I’ve remarked here before that I’ve never actually read any of Richard Dawkins’ books. That’s soon to change, as I’m about to finish reading his 1976 bestseller The Selfish Gene. (It’s the 30th anniversary edition, so at this point there’s an introduction, two prefaces, a forward, and endnotes, much of which has been added in the intervening years … but still, I feel pretty late to the game. I’ll hide behind the fact that I wasn’t alive to have read the book when it first came out. I guess that’s legitimate.)
I’m generally much more interested in Dawkins’ science books than his atheist ones. So, I figured, what better place to start than his first book, seminal in the field of evolutionary biology and widely read as popular science as well? The essential point of the book is that the basic unit upon which natural selection acts is not the species or the individual, but rather the gene, and that what might appear to be altruistic behavior on the part of individuals for the good of the species is actually selfish “behavior” (if one may call it that) on the part of the genes for their own survival. It’s also the source of the now familiar term, meme.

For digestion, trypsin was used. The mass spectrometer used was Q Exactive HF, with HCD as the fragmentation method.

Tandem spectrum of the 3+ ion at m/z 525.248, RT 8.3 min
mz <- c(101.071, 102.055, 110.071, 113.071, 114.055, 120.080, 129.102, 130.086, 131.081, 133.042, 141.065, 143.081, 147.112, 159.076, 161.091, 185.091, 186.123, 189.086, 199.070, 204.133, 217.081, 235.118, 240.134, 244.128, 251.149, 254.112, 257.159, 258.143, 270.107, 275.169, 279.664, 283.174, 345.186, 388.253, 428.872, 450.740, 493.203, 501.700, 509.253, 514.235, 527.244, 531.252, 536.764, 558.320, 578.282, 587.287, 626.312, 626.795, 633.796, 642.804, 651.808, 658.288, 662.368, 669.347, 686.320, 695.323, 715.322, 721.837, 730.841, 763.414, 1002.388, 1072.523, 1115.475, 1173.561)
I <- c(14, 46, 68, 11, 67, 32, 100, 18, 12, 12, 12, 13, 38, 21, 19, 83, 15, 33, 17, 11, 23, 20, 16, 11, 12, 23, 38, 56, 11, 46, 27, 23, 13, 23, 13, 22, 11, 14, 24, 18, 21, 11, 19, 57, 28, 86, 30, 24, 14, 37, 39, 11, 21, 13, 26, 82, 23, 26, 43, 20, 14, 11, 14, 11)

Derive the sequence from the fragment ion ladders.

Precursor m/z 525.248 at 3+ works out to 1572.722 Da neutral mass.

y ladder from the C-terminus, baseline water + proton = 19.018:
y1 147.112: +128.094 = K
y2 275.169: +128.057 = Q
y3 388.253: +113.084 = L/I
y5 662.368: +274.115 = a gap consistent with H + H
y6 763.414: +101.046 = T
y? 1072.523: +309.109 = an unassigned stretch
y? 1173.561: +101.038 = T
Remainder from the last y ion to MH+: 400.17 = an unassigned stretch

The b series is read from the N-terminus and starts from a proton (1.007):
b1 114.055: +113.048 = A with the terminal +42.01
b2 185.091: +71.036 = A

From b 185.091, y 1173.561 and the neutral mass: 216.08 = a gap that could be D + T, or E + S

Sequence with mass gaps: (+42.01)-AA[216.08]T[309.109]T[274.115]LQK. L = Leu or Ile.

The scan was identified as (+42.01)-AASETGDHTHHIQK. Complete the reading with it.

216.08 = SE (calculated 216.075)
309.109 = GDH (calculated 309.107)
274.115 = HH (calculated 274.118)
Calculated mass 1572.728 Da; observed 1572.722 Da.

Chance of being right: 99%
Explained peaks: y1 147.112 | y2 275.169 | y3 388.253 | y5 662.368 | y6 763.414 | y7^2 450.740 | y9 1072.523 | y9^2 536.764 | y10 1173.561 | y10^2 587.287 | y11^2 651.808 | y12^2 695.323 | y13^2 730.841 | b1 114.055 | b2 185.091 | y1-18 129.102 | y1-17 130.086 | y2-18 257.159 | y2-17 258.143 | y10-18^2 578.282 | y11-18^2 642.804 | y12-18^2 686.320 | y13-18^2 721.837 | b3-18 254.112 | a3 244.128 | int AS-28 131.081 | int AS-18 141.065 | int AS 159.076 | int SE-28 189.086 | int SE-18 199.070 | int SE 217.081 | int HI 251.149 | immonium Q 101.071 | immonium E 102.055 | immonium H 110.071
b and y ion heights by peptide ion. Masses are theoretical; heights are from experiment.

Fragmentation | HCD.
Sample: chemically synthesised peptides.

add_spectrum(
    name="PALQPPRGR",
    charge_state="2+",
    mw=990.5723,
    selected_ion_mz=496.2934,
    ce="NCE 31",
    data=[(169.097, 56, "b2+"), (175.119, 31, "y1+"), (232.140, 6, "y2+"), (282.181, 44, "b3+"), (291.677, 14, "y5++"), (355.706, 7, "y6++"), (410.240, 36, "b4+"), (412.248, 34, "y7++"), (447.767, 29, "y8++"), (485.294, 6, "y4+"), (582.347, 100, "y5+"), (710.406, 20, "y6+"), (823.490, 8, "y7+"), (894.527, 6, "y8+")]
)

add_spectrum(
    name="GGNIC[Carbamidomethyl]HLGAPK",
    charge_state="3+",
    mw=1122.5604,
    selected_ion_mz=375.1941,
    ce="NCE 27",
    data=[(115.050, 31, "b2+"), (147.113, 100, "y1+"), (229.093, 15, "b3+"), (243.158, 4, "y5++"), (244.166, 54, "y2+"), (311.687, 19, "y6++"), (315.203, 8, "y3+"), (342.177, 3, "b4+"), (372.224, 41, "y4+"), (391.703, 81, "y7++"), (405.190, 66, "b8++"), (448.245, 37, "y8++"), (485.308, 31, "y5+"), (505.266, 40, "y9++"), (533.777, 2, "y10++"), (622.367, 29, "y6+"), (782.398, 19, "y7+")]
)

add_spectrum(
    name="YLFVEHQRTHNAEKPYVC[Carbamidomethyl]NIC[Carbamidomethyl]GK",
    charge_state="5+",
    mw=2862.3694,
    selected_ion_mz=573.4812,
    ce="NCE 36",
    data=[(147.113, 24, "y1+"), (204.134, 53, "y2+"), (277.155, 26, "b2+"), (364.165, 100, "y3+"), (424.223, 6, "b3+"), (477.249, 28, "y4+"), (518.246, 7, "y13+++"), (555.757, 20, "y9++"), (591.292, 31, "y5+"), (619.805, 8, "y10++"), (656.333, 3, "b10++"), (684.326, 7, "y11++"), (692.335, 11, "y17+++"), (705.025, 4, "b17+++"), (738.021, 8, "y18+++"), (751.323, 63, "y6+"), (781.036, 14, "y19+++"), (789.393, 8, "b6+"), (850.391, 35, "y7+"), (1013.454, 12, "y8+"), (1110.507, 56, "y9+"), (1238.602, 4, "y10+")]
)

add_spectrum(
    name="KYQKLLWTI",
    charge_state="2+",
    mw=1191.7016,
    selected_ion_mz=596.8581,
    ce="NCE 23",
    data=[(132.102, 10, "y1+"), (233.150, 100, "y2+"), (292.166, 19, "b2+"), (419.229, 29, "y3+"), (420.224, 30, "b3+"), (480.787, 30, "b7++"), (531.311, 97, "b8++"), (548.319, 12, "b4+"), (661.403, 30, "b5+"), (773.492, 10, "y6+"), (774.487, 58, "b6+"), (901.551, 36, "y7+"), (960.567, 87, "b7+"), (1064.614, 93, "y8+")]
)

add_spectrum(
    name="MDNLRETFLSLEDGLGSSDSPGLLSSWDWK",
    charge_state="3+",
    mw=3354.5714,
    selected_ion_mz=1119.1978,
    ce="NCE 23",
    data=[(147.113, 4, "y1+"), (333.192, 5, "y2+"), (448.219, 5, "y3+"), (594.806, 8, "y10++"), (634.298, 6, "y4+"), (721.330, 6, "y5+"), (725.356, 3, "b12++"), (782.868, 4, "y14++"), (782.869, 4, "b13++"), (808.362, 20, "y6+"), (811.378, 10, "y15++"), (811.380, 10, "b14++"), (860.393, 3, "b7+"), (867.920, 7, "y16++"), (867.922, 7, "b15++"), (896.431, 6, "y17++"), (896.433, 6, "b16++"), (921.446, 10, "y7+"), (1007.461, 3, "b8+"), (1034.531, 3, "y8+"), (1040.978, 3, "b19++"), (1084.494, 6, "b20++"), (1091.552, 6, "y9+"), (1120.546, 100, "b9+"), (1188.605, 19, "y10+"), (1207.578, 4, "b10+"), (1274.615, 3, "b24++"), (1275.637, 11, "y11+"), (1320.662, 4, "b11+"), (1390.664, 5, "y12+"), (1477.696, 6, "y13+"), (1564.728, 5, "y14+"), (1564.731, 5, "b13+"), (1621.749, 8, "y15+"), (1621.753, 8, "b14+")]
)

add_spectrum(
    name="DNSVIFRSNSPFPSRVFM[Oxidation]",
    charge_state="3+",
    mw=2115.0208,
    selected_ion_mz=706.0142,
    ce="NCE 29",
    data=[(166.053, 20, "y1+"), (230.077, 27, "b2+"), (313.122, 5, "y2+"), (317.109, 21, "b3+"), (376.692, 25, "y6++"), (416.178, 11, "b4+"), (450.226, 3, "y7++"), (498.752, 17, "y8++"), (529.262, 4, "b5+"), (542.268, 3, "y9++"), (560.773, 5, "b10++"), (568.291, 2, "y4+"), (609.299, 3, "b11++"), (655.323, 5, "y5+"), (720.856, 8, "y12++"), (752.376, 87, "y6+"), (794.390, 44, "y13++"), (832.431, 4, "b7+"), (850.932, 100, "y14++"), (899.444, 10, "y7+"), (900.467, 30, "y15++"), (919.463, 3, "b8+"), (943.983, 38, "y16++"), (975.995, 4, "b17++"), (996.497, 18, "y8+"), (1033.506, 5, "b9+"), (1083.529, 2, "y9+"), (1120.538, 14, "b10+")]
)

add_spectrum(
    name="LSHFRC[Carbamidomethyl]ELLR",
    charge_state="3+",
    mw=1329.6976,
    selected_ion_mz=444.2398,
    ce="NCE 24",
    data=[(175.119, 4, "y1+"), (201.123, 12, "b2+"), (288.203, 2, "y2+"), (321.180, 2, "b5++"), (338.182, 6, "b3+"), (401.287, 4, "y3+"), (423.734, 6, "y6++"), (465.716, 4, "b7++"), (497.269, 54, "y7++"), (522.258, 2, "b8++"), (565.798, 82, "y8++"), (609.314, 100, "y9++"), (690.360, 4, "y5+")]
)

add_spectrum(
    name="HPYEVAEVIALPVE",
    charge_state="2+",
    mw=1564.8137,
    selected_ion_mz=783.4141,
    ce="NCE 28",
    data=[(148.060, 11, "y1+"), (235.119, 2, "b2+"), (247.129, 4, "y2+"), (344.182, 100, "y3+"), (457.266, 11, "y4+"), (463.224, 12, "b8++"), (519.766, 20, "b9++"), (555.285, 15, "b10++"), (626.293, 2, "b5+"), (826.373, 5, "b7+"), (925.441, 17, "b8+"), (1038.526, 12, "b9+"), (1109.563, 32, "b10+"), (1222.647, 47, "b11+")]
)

It’s fascinating to see which ideas that were new and controversial in 1976 have since become widespread scientific consensus — and which ideas that have since become scientific consensus still haven’t quite caught on in the public’s understanding. I also smiled at the small anachronisms, such as the comment that “you could pack only a few hundred transistors into a [human] skull.” (Yes, this is corrected in an endnote.) Most of all, though, I’ve enjoyed Dawkins’ writing style. I’ve never been much of a fan of nonfiction for my leisure reading, but far from being a dry recitation of facts, it was more like a good friend of mine was explaining the book’s content to me personally. In fact, there were more than a few points where I thought, “Hmm, but what about this alternative explanation?” or “Uh-oh, I hope he clarifies this potential misunderstanding,” only to have my thoughts addressed in the very next paragraph. I found it an engaging read all the way though.
I was initially apprehensive that reading a thirty-year-old popular science book would be mostly a rehashing of stuff I already knew, but there was plenty of material I never knew before, and even the parts I thought were familiar were explained in ways that added new insight or illustrated with vivid examples I wasn’t aware of. This is definitely a book I’d recommend.